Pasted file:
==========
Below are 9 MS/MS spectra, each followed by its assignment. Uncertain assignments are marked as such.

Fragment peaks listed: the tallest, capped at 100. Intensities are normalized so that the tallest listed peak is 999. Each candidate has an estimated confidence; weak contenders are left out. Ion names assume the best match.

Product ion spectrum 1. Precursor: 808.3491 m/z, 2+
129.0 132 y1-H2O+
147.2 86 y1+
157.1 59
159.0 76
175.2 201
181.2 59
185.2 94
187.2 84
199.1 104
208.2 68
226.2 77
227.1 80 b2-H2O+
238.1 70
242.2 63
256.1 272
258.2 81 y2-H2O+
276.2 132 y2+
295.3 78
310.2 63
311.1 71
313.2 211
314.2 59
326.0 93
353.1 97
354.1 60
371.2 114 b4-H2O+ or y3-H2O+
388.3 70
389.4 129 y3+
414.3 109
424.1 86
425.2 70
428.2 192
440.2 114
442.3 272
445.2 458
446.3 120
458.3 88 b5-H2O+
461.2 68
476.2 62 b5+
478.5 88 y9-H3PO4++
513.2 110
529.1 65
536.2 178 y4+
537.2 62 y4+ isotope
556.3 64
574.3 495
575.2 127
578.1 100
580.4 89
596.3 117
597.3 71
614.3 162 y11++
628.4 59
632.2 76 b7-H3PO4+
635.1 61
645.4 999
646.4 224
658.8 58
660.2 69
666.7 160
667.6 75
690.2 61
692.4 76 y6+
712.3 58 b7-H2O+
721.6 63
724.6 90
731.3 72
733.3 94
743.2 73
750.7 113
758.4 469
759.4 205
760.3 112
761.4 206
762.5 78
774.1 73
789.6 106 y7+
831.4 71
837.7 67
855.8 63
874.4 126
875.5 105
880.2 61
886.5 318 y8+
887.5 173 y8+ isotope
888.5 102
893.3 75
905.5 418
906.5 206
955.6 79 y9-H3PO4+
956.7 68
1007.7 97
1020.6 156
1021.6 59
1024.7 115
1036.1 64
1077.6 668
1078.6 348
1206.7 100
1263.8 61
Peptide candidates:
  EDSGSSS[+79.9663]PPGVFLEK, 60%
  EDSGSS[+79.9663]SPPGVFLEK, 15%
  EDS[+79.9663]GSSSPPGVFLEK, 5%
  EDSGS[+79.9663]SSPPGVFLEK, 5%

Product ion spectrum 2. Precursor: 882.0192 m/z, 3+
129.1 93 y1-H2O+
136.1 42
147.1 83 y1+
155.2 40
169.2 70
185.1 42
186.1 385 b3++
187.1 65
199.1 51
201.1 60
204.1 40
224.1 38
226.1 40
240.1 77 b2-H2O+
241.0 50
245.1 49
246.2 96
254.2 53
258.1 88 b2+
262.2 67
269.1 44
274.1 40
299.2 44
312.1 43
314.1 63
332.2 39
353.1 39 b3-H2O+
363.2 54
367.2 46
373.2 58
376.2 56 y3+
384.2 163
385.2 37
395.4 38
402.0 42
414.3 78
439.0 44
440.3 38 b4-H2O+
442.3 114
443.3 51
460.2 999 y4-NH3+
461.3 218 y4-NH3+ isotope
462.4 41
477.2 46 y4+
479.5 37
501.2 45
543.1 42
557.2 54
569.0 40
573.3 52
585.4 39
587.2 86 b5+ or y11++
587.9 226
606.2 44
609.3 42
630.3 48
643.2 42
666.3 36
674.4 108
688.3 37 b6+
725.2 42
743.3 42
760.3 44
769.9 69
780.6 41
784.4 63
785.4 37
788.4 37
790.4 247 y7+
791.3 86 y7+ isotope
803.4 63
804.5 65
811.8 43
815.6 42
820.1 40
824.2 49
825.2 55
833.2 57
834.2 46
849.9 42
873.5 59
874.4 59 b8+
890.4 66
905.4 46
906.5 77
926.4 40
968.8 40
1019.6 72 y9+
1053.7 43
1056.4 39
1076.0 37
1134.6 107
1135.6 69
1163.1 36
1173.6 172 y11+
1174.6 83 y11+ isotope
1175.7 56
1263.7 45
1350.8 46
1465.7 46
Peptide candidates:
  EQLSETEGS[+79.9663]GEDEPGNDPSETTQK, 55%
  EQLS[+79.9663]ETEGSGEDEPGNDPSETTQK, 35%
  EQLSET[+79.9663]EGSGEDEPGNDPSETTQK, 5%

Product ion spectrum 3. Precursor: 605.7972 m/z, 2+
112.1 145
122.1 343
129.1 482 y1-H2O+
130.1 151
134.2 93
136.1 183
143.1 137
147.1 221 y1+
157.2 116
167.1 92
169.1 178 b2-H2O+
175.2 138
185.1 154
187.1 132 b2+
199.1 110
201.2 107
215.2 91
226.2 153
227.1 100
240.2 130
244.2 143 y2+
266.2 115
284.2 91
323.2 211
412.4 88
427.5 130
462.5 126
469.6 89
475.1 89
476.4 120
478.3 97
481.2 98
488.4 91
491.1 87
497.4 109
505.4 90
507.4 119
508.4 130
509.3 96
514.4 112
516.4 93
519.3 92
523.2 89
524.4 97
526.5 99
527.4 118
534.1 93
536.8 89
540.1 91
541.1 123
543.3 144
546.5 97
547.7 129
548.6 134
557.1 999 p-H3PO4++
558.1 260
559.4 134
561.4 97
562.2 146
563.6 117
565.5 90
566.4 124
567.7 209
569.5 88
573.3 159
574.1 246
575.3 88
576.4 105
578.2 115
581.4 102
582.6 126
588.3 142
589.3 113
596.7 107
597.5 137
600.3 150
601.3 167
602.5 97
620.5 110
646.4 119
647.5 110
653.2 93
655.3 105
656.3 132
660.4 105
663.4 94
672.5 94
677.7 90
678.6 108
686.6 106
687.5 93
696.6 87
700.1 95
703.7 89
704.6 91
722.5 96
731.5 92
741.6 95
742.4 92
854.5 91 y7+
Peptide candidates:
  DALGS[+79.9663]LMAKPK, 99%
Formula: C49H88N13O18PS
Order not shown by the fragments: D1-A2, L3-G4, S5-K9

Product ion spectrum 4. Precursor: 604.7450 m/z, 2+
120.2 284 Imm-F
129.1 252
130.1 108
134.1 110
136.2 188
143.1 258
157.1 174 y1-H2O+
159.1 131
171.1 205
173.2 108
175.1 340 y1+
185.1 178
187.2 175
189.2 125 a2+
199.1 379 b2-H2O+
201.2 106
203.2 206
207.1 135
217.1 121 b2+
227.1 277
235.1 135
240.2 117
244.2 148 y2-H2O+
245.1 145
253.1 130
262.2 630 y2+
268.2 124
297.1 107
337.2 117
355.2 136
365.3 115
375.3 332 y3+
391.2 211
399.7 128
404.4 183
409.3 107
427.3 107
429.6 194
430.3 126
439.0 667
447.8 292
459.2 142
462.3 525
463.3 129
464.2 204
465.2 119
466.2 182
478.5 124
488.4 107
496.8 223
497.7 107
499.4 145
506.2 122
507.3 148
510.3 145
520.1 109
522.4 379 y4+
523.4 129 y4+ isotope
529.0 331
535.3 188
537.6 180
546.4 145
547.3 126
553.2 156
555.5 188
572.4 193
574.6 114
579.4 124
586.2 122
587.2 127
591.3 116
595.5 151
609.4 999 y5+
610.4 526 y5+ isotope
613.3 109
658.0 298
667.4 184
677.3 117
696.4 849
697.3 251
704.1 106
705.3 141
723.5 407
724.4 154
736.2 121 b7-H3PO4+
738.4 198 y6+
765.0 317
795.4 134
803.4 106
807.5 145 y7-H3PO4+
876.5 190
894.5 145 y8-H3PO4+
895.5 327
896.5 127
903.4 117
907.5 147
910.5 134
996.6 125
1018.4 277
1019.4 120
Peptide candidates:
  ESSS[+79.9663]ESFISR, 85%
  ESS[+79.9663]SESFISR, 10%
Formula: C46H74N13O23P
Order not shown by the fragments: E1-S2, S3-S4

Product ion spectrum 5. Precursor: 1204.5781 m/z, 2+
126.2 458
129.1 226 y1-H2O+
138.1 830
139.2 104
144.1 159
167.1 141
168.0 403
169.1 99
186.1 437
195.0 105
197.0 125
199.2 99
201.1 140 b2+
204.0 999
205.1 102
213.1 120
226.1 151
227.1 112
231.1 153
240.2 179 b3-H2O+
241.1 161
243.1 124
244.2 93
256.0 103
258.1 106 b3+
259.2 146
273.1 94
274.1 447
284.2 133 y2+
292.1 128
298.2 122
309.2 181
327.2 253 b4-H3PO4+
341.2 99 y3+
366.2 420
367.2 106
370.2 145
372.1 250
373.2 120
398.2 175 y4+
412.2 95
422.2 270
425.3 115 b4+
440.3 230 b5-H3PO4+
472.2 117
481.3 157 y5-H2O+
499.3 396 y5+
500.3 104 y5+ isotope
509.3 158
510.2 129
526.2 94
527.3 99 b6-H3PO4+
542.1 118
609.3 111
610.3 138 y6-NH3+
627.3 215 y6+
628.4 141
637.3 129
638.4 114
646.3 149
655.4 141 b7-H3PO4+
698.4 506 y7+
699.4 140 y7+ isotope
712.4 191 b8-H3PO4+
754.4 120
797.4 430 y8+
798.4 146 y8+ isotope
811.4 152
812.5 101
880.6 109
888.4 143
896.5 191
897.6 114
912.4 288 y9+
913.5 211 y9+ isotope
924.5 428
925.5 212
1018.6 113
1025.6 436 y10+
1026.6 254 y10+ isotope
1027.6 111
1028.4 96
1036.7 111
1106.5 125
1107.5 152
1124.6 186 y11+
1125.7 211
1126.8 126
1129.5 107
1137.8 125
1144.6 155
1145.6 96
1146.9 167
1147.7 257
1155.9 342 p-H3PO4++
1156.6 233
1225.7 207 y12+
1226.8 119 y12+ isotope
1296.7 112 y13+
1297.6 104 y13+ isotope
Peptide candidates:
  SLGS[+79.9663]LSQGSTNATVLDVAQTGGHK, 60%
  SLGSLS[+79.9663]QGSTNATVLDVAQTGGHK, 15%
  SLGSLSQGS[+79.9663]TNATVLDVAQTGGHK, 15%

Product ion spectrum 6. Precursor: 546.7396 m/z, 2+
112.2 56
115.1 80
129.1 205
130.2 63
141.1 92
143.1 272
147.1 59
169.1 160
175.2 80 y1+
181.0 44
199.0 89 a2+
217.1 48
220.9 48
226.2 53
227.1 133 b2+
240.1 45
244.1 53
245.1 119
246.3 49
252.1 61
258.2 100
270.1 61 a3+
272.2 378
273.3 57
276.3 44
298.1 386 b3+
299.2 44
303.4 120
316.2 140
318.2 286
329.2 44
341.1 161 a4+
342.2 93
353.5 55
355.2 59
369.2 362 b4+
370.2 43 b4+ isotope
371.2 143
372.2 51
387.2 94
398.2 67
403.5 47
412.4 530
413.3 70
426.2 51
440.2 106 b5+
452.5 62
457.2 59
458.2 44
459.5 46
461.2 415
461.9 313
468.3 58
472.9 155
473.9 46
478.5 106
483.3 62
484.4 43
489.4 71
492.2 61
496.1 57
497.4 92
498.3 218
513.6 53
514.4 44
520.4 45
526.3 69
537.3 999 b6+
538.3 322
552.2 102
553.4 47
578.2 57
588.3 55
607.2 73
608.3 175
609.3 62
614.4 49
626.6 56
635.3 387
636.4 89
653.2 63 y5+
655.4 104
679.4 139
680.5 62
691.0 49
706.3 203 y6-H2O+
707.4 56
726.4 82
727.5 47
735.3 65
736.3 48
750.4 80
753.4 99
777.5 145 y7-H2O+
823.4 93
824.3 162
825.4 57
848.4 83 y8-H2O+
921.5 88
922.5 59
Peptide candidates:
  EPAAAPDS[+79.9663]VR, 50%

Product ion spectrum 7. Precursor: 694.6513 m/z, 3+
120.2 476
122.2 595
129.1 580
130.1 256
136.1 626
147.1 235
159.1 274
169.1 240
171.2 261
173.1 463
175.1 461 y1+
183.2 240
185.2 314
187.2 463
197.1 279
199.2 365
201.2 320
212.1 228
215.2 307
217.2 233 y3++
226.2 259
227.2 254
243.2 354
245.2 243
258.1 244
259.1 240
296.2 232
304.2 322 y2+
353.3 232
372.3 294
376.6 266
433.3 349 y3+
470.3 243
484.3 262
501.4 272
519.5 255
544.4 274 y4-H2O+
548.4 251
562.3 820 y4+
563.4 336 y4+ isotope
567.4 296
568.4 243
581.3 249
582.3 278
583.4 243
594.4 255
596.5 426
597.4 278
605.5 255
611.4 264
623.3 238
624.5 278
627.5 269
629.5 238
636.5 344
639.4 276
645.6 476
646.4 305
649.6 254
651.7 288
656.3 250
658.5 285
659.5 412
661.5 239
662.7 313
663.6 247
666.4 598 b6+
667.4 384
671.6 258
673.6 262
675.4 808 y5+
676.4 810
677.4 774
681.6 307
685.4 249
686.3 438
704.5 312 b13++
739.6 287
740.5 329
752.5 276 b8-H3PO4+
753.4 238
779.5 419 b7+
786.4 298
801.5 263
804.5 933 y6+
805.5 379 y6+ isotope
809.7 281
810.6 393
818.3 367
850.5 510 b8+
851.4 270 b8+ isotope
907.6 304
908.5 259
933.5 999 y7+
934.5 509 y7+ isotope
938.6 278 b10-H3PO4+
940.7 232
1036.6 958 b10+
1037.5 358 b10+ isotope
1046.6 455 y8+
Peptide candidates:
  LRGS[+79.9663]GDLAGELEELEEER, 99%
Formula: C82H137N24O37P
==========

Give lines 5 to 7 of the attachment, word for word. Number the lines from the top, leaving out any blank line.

147.2 86 y1+
157.1 59
159.0 76